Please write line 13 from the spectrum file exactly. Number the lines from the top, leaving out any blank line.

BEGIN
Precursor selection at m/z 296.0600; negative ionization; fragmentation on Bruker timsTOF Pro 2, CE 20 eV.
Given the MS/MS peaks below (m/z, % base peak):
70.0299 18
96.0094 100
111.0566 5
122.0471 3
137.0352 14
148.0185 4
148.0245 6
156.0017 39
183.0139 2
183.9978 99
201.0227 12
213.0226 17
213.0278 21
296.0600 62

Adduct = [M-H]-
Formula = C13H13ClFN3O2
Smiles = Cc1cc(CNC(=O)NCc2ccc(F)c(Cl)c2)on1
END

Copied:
201.0227 12